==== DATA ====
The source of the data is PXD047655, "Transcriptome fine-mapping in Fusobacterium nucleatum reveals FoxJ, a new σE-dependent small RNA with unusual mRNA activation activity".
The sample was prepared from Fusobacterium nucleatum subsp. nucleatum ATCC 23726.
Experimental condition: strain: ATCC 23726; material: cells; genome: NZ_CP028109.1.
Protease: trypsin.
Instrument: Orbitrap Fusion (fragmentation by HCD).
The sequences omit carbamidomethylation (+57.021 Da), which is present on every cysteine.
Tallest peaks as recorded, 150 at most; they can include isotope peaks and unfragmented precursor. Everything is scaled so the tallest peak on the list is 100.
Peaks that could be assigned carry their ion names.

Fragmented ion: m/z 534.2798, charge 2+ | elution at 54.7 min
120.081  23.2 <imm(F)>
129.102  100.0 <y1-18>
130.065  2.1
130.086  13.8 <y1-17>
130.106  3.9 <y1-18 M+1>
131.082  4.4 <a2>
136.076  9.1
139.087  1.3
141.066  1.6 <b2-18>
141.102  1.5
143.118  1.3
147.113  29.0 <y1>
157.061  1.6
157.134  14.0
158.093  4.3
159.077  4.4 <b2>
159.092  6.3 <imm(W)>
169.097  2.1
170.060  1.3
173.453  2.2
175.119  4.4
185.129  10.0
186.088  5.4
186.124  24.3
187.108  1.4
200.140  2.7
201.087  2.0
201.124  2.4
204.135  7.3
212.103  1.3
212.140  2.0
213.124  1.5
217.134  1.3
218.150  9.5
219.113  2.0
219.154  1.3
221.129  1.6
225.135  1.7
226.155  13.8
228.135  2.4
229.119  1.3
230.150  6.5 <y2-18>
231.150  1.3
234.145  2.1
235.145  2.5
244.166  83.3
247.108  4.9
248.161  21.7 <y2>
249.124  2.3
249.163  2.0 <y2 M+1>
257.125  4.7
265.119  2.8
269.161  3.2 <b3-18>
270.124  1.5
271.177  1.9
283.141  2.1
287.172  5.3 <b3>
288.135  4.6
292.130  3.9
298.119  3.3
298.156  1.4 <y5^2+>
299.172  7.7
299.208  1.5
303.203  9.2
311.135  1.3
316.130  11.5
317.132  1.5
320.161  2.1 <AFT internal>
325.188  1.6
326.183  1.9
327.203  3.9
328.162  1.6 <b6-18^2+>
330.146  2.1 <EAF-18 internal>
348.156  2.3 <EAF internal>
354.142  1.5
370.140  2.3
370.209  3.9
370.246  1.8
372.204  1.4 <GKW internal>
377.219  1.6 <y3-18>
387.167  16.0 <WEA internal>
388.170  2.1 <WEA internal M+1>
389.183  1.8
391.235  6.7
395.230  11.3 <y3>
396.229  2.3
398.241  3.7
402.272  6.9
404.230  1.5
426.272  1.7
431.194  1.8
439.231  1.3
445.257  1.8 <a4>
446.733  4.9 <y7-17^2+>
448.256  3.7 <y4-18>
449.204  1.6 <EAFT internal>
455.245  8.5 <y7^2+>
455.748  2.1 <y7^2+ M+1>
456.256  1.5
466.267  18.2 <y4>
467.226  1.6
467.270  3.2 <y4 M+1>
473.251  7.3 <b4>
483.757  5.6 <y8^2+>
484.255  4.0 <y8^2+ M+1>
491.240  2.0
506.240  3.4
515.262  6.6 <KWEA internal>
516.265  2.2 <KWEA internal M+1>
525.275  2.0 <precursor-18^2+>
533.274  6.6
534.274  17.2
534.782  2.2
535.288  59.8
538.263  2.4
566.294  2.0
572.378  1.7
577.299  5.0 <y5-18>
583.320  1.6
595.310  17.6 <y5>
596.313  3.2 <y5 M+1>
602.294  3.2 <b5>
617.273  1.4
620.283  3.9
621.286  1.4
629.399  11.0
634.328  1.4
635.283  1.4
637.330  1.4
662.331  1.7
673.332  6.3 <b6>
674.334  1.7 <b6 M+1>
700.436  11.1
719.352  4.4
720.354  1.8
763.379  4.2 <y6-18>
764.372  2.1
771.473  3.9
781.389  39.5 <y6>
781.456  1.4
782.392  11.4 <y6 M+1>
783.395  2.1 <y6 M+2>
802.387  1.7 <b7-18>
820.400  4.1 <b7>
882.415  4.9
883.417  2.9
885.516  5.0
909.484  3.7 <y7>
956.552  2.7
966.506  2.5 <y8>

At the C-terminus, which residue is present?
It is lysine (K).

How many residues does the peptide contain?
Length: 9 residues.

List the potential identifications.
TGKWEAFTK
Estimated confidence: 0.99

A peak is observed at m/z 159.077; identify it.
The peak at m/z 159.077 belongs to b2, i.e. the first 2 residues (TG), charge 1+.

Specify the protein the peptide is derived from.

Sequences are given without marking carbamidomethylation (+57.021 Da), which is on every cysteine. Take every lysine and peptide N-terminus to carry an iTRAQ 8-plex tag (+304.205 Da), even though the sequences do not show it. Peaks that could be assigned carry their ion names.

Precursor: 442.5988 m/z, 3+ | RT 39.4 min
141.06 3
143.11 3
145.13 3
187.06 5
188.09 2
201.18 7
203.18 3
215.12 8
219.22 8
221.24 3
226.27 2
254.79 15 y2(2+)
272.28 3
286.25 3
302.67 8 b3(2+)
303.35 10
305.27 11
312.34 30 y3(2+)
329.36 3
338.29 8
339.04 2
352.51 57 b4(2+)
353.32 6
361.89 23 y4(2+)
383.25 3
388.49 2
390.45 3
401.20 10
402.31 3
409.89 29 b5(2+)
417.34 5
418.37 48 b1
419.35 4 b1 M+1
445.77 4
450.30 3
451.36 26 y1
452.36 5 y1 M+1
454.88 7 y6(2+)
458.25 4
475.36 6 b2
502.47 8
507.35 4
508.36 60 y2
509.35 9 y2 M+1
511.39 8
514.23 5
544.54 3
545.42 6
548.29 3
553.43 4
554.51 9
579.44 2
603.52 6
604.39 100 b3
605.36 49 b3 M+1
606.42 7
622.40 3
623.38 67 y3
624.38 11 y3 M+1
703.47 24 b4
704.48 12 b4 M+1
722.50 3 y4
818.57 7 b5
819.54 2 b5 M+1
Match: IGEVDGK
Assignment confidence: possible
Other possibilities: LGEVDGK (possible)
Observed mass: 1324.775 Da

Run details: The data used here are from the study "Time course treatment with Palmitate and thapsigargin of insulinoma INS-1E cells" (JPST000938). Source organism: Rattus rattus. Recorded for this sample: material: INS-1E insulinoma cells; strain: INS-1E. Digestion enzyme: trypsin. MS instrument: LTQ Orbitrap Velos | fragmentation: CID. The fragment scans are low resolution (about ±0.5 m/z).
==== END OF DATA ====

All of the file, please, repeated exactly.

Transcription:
The source of the data is PXD047655, "Transcriptome fine-mapping in Fusobacterium nucleatum reveals FoxJ, a new σE-dependent small RNA with unusual mRNA activation activity".
The sample was prepared from Fusobacterium nucleatum subsp. nucleatum ATCC 23726.
Experimental condition: strain: ATCC 23726; material: cells; genome: NZ_CP028109.1.
Protease: trypsin.
Instrument: Orbitrap Fusion (fragmentation by HCD).
The sequences omit carbamidomethylation (+57.021 Da), which is present on every cysteine.
Tallest peaks as recorded, 150 at most; they can include isotope peaks and unfragmented precursor. Everything is scaled so the tallest peak on the list is 100.
Peaks that could be assigned carry their ion names.

Fragmented ion: m/z 534.2798, charge 2+ | elution at 54.7 min
120.081  23.2 <imm(F)>
129.102  100.0 <y1-18>
130.065  2.1
130.086  13.8 <y1-17>
130.106  3.9 <y1-18 M+1>
131.082  4.4 <a2>
136.076  9.1
139.087  1.3
141.066  1.6 <b2-18>
141.102  1.5
143.118  1.3
147.113  29.0 <y1>
157.061  1.6
157.134  14.0
158.093  4.3
159.077  4.4 <b2>
159.092  6.3 <imm(W)>
169.097  2.1
170.060  1.3
173.453  2.2
175.119  4.4
185.129  10.0
186.088  5.4
186.124  24.3
187.108  1.4
200.140  2.7
201.087  2.0
201.124  2.4
204.135  7.3
212.103  1.3
212.140  2.0
213.124  1.5
217.134  1.3
218.150  9.5
219.113  2.0
219.154  1.3
221.129  1.6
225.135  1.7
226.155  13.8
228.135  2.4
229.119  1.3
230.150  6.5 <y2-18>
231.150  1.3
234.145  2.1
235.145  2.5
244.166  83.3
247.108  4.9
248.161  21.7 <y2>
249.124  2.3
249.163  2.0 <y2 M+1>
257.125  4.7
265.119  2.8
269.161  3.2 <b3-18>
270.124  1.5
271.177  1.9
283.141  2.1
287.172  5.3 <b3>
288.135  4.6
292.130  3.9
298.119  3.3
298.156  1.4 <y5^2+>
299.172  7.7
299.208  1.5
303.203  9.2
311.135  1.3
316.130  11.5
317.132  1.5
320.161  2.1 <AFT internal>
325.188  1.6
326.183  1.9
327.203  3.9
328.162  1.6 <b6-18^2+>
330.146  2.1 <EAF-18 internal>
348.156  2.3 <EAF internal>
354.142  1.5
370.140  2.3
370.209  3.9
370.246  1.8
372.204  1.4 <GKW internal>
377.219  1.6 <y3-18>
387.167  16.0 <WEA internal>
388.170  2.1 <WEA internal M+1>
389.183  1.8
391.235  6.7
395.230  11.3 <y3>
396.229  2.3
398.241  3.7
402.272  6.9
404.230  1.5
426.272  1.7
431.194  1.8
439.231  1.3
445.257  1.8 <a4>
446.733  4.9 <y7-17^2+>
448.256  3.7 <y4-18>
449.204  1.6 <EAFT internal>
455.245  8.5 <y7^2+>
455.748  2.1 <y7^2+ M+1>
456.256  1.5
466.267  18.2 <y4>
467.226  1.6
467.270  3.2 <y4 M+1>
473.251  7.3 <b4>
483.757  5.6 <y8^2+>
484.255  4.0 <y8^2+ M+1>
491.240  2.0
506.240  3.4
515.262  6.6 <KWEA internal>
516.265  2.2 <KWEA internal M+1>
525.275  2.0 <precursor-18^2+>
533.274  6.6
534.274  17.2
534.782  2.2
535.288  59.8
538.263  2.4
566.294  2.0
572.378  1.7
577.299  5.0 <y5-18>
583.320  1.6
595.310  17.6 <y5>
596.313  3.2 <y5 M+1>
602.294  3.2 <b5>
617.273  1.4
620.283  3.9
621.286  1.4
629.399  11.0
634.328  1.4
635.283  1.4
637.330  1.4
662.331  1.7
673.332  6.3 <b6>
674.334  1.7 <b6 M+1>
700.436  11.1
719.352  4.4
720.354  1.8
763.379  4.2 <y6-18>
764.372  2.1
771.473  3.9
781.389  39.5 <y6>
781.456  1.4
782.392  11.4 <y6 M+1>
783.395  2.1 <y6 M+2>
802.387  1.7 <b7-18>
820.400  4.1 <b7>
882.415  4.9
883.417  2.9
885.516  5.0
909.484  3.7 <y7>
956.552  2.7
966.506  2.5 <y8>

At the C-terminus, which residue is present?
It is lysine (K).

How many residues does the peptide contain?
Length: 9 residues.

List the potential identifications.
TGKWEAFTK
Estimated confidence: 0.99

A peak is observed at m/z 159.077; identify it.
The peak at m/z 159.077 belongs to b2, i.e. the first 2 residues (TG), charge 1+.

Specify the protein the peptide is derived from.

Sequences are given without marking carbamidomethylation (+57.021 Da), which is on every cysteine. Take every lysine and peptide N-terminus to carry an iTRAQ 8-plex tag (+304.205 Da), even though the sequences do not show it. Peaks that could be assigned carry their ion names.

Precursor: 442.5988 m/z, 3+ | RT 39.4 min
141.06 3
143.11 3
145.13 3
187.06 5
188.09 2
201.18 7
203.18 3
215.12 8
219.22 8
221.24 3
226.27 2
254.79 15 y2(2+)
272.28 3
286.25 3
302.67 8 b3(2+)
303.35 10
305.27 11
312.34 30 y3(2+)
329.36 3
338.29 8
339.04 2
352.51 57 b4(2+)
353.32 6
361.89 23 y4(2+)
383.25 3
388.49 2
390.45 3
401.20 10
402.31 3
409.89 29 b5(2+)
417.34 5
418.37 48 b1
419.35 4 b1 M+1
445.77 4
450.30 3
451.36 26 y1
452.36 5 y1 M+1
454.88 7 y6(2+)
458.25 4
475.36 6 b2
502.47 8
507.35 4
508.36 60 y2
509.35 9 y2 M+1
511.39 8
514.23 5
544.54 3
545.42 6
548.29 3
553.43 4
554.51 9
579.44 2
603.52 6
604.39 100 b3
605.36 49 b3 M+1
606.42 7
622.40 3
623.38 67 y3
624.38 11 y3 M+1
703.47 24 b4
704.48 12 b4 M+1
722.50 3 y4
818.57 7 b5
819.54 2 b5 M+1
Match: IGEVDGK
Assignment confidence: possible
Other possibilities: LGEVDGK (possible)
Observed mass: 1324.775 Da

Run details: The data used here are from the study "Time course treatment with Palmitate and thapsigargin of insulinoma INS-1E cells" (JPST000938). Source organism: Rattus rattus. Recorded for this sample: material: INS-1E insulinoma cells; strain: INS-1E. Digestion enzyme: trypsin. MS instrument: LTQ Orbitrap Velos | fragmentation: CID. The fragment scans are low resolution (about ±0.5 m/z).